Last night I caught a taxi home. The hotel concierge called it for me, from the Mantra on Russell. I got in the taxi, the driver fiddled with the meter for a minute, and then turned around to ask me where I needed to go. He saw my face, and then asked “what’s that smell?”.
“What smell?” I asked him. He turned on the light and had a better look at me. (Because that’s what happens when you have a visible difference. People look twice, to see if they saw it right the first time.)
“What’s on your face?” he asked. “You smell”.
I asked him if he wanted me out of his taxi. He said no, but he’s worried that my face and smell would damage his car. We had not driven anywhere.
I got out straight away. I did not feel safe. Before shutting the car door I looked him the eye and said “fuck you”.
I returned to the hotel lobby, asked for another taxi, told them briefly what happened, and burst into tears.
I didn’t get the taxi driver’s number. But I’ve since spoken to the hotel concierge who told me that they can track the booking and get those details from the taxi company. I will make a report.
The irony of last night’s situation was that I was catching a taxi home because I had just been at a conference dinner. A conference for Multiple Sclerosis Australia, where disability advocacy issues were being discussed, and people with MS were being empowered.
The second irony is that today I will be speaking at the conference. I will be speaking about my skin and how having a visible difference has made me resilient.
I’m resilient. But I should not have to be reslient all the time. I should not have to put up with or rise above or let it go. I should have the right to get on with my day or night without strangers (and especially service people who I pay) intruding on my privacy, questioning my appearance and making judgments on first sight.
While I have met some lovely taxi drivers, this is not the first time within a year that I have been questioned about my skin in a taxi.
I was told not to touch the seats of a taxi as I was taken home from the airport in October last year – the driver was scared my skin would ruin his seats – he told me he was very concerned for future passengers. But what about the current passenger he had a duty of care to get home safely? What about the Disability Discrimination Act and the Victorian Taxi Directorate Code of Conduct including their commitment to people with disabilities?
After a Bob Evans concert in May, a friend and I shared a taxi home. Before I got in, he asked my friend how much I’d had to drink. She let me answer. I had three drinks very early that night. I was not drunk. I was not disruptive. I just wanted to get home at 1.30 am. He thought I was drunk because my face looked flushed, like someone who had been drinking. And he told me that previous passengers had been as red as me and very drunk. It is not my role as a paying passenger to justify how much I’ve had to drink when I am clearly not behaving drunkly, nor why I look the way I do.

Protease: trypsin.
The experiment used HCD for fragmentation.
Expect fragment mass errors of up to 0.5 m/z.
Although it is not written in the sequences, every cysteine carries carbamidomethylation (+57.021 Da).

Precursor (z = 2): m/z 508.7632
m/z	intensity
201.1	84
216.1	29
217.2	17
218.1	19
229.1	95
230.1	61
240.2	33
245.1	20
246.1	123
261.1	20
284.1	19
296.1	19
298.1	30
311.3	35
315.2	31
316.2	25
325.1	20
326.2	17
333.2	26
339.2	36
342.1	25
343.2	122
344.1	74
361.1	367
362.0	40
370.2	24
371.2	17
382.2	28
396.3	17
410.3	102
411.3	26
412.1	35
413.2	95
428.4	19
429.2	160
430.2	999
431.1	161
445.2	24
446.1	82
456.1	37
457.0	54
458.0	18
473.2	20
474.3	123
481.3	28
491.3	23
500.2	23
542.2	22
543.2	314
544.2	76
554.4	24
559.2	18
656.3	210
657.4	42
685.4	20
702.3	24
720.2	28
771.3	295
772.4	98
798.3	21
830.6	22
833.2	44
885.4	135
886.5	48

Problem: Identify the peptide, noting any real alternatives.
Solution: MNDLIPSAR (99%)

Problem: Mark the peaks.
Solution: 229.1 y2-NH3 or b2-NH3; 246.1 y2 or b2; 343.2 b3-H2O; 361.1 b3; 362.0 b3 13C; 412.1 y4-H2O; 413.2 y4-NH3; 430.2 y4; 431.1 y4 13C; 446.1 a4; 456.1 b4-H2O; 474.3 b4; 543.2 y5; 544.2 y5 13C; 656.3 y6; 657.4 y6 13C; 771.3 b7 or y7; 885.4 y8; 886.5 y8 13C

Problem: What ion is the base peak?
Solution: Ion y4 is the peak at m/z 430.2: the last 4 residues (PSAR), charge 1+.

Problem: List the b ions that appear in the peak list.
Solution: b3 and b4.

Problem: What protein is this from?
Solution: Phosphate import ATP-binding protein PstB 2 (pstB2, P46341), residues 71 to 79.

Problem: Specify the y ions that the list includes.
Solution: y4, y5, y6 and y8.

I believe the taxi industry needs mandatory training about diversity, visible difference disability, tolerance, respect and social etiquette. I have been with disabled friends who have been refused a ride because of their disability. I’ve heard of indigenous Australians who were allegedly refused a taxi because of the colour of their skin. A friend told me that a taxi driver refused her a short trip when she was pregant, telling her she was fat and needed the walk. This treatment from employees within a necessary service industry is not acceptable.
I don’t know if writing this will make a difference. I don’t know if reporting the taxi driver will change anything either. But after talking about my experience on social media, it appears many others have had enough of this behaviour. Thank you to everyone who sent kind words last night.
I could have caught the train last night. It was just past 9.00. But it was dark and cold and I was tired. The CEO of MS Australia wanted to give me a cab voucher so I’d get home safe. I eventually did, but for a moment, I didn’t feel safe. The confines of a closed car, especially when moving, makes these abusive situations all the more scary.
We have the right to get home safely – without physical or verbal assault. If we can’t feel safe in a taxi, how will we get home?
There has been an update on this situation: the hotel has tracked down the driver’s details from the booking and have made a complaint. I have made a complaint too. The media has also picked up this story – read it on NineMSN.
I don’t ask people to share my posts often. But I’d appreciate it if you shared this one. Thank you.